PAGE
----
When asked why he chose to write about revolution through the eyes of its detractors or indifferent people, as in “The Season of Migration to Arkadia,” despite his own strongly-felt participation in the uprisings, Aladdin stated that, in his opinion, this is the most honest and authentic way to write about it, the only one which avoids falling into a dogmatic rhetoric of the revolution.

However, he will deal with this new character by treating him above all as a person with all a person’s complexities, as these kinds of classifications (Islamists/secularists, etc.) pertain, Aladdin says, to sociology rather than to writers, who should always focus on the person before anything else.

As for the absence of Islamists among the abundance of characters of his stories and novels – Islamists who, on the contrary, are always so relevant to the political discourse and the mass media’s representation of Egypt – Aladdin revealed that, actually, in his next novel he intends to include among the protagonists an Islamist who keeps changing “color” with every new president. However, he will deal with this new character by treating him above all as a person with all a person’s complexities, as these kinds of classifications (Islamists/secularists, etc.) pertain, Aladdin says, to sociology rather than to writers, who should always focus on the person before anything else.

The final part of the encounter was devoted to the Egyptian revolution and current situation in the country. In this regard, Aladdin recalled the January revolution as a dramatic passing from a condition of sadness and anger to an explosion of joy and laughing, an inspiring moment, an exceptional time of Egyptian history when people truly believed in themselves. Then, people had to go through the untested and inexperienced, facing what lies between assumptions and reality.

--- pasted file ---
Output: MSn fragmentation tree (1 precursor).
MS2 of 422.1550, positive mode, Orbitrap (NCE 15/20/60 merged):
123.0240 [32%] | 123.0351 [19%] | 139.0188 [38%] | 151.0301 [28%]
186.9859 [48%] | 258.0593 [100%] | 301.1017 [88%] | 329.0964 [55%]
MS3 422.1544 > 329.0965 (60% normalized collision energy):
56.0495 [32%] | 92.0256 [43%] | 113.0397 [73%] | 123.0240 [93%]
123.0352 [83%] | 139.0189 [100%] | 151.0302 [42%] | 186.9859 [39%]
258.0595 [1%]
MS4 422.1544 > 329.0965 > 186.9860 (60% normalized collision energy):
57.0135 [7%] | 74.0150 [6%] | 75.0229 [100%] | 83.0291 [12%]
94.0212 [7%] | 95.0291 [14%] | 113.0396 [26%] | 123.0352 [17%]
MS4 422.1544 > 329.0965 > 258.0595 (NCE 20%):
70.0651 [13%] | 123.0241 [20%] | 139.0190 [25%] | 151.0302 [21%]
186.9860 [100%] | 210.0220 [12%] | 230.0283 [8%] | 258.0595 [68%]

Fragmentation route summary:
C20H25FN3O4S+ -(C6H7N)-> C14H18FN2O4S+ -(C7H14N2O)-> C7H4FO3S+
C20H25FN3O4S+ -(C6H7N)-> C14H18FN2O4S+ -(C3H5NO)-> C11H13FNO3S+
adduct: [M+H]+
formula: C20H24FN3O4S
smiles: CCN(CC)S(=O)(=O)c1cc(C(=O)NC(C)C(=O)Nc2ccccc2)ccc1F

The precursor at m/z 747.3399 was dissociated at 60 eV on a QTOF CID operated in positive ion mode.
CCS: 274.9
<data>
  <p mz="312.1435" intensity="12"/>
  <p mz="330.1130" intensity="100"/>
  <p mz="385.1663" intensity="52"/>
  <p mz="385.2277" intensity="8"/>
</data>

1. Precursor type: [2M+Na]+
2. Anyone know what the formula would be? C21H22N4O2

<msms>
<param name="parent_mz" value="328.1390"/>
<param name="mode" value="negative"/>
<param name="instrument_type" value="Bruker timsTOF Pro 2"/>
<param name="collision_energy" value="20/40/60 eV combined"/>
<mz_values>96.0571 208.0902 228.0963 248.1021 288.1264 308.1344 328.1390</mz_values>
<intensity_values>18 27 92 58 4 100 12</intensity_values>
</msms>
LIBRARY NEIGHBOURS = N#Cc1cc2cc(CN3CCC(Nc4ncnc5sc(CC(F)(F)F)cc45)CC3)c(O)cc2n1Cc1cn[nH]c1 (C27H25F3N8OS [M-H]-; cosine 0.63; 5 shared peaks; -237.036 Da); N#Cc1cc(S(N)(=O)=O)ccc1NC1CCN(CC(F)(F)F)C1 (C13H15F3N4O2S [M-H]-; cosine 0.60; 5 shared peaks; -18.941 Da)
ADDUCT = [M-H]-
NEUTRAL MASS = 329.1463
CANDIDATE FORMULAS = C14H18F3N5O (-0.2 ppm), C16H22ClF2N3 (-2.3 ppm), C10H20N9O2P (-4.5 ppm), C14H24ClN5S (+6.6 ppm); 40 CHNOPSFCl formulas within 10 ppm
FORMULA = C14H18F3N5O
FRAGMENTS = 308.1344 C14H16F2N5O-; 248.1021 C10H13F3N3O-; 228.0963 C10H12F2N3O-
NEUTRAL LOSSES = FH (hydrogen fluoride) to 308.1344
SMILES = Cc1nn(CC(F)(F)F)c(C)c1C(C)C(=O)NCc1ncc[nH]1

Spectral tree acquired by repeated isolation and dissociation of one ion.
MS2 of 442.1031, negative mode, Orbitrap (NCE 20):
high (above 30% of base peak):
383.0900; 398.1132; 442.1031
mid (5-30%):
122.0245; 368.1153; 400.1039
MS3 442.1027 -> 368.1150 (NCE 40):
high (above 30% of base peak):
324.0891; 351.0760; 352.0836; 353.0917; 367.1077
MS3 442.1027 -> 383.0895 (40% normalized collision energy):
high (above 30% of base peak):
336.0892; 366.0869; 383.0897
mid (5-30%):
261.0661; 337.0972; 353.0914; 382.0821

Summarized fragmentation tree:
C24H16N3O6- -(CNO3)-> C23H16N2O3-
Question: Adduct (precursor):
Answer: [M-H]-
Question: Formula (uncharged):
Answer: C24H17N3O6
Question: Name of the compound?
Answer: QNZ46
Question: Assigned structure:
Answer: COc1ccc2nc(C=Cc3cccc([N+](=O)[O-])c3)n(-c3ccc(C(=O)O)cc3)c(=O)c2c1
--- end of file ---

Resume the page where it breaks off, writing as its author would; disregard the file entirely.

On the overturning of the Islamist government in July 2013, the writer explained that Egyptians have certainly rejected Islamists in general, some of them for their extremism and some others for acting as a closed group. He further explained that revolutionaries, in particular, wanted from the beginning to “change the car,” i.e. the structure of the state itself. However, after the rise of tensions and the breaking out of fights, Egypt ended up debating who should drive the same old wrecked car. When the revolutionaries understood that the Muslim Brotherhood was just aiming at driving this old car without mending it, they revolted against it.

According to this Egyptian writer, the atmosphere under the Islamist government was better than under the current one, however. This is not because Islamists were more democratic, but simply because they did not grasp and control the whole power. Now, nobody would really defy the army, even if they repeated the Islamists’ mistakes, because the army is really in control of the state.